Yesterday, we announced the release of the final series of our healthcare research. Throughout the rest of this week, we’ll preview what these documents contain.
The wonderful thing about tablets such as the iPad is that they are so consumer-friendly. In environmental scans released in late 2011, our research showed that 80 percent of medical professionals used smartphones or tablets in the workplace.
“Healthcare is a fundamentally mobile process,” according to Maryland neurologist Andy Barbash. Doctors, nurses, and other healthcare professionals move among and between rooms and buildings. Having a mobile device would be great so that medical personnel wouldn’t be tethered to a laptop or desktop computer in the room sometimes facing completely away from the patient.
However, Float senior analyst Dr. Gary Woodill, Ed.D., and Float managing director Chad Udell write in a recently released environmental scan that even with mobile device management (MDM) and mobile application management (MAM) policies and provisions in place, the devices are still mobile and untethered, meaning would-be thieves could commandeer them by simply slipping the device into a purse or backpack before leaving the building.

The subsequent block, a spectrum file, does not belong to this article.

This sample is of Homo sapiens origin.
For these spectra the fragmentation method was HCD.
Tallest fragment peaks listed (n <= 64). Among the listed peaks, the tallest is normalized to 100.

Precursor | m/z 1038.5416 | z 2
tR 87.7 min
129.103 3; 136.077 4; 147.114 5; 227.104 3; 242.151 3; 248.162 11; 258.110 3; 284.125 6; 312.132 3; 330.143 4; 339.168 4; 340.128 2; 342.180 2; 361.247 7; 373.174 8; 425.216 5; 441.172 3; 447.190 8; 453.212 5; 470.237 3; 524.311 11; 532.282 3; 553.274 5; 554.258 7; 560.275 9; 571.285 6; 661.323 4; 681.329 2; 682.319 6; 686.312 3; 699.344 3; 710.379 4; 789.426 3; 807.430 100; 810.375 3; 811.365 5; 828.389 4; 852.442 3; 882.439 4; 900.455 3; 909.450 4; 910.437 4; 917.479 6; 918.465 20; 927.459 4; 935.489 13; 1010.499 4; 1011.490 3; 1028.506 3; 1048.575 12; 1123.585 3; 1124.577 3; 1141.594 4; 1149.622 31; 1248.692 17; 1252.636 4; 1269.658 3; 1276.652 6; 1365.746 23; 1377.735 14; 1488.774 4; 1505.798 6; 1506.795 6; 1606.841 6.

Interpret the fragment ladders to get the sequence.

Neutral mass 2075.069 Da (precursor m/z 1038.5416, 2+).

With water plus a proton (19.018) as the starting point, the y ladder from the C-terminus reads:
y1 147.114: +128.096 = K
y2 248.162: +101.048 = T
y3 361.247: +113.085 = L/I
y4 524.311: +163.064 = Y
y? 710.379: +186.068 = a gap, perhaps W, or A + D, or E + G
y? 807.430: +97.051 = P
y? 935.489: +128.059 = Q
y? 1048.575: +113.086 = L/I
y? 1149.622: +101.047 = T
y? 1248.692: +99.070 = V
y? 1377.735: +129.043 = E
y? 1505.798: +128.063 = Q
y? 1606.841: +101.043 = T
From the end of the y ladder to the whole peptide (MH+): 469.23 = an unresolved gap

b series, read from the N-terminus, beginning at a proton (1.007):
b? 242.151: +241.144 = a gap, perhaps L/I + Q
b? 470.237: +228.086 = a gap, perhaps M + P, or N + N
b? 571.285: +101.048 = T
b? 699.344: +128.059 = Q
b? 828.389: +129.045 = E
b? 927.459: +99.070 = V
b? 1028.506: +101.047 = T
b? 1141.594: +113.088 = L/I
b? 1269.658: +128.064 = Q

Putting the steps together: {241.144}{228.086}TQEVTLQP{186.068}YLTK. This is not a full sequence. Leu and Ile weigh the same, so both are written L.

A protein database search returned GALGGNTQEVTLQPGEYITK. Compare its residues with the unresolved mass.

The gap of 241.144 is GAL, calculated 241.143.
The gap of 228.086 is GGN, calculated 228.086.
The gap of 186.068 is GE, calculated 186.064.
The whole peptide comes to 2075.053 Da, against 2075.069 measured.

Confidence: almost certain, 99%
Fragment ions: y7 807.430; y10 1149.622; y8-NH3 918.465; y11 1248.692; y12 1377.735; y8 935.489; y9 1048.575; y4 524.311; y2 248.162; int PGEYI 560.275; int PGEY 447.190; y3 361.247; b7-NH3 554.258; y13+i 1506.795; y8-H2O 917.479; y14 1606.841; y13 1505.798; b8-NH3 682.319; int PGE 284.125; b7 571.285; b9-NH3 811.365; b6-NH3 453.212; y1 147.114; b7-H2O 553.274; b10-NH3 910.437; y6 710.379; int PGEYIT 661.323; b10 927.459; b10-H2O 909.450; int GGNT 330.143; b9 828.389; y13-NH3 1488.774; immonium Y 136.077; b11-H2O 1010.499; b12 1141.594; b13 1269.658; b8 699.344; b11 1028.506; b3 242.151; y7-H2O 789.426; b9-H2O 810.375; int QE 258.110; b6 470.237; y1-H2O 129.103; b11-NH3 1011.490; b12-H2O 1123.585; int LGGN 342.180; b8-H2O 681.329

Another reason healthcare professionals may resist mobile devices within the hospital and medical settings is that the iPad is not considered a “primary display device.” In other words, the resolution is not up to par with what is required by the industry. The iPad lacks significantly behind in spatial and brightness resolution. Even the new iPad isn’t expected to match these resolution standards.
With regard to applications, our research indicates more exist for medical practices than for hospitals. Float describes several functions of mobile apps for hospital management that may be developed in the near future:
- Hospital information
- Hospital financial transactions
- Electronic medical/health records (EMR/EHR)
- Patient information management
- Administrative functions
- Coordination and collaboration
- Access to medical information
Medical practice management apps outnumber hospital management apps. This environmental scan notes that 53 percent of doctors with smartphones use apps in clinical practice, according to a survey of orthopedic surgeons. Additionally, more than 95 percent of respondents said they would pay an average of nearly $30 for useful apps.
Examples include apps for coding, billing, fulfilling prescription refills, finishing dictations, and more. Float surveys 10 other apps, as well.
To download Mobile Applications for Medical Practice and Hospital Management, visit our mHealth page. All six of Float’s environmental scans related to healthcare and medicine documents are available at a discount.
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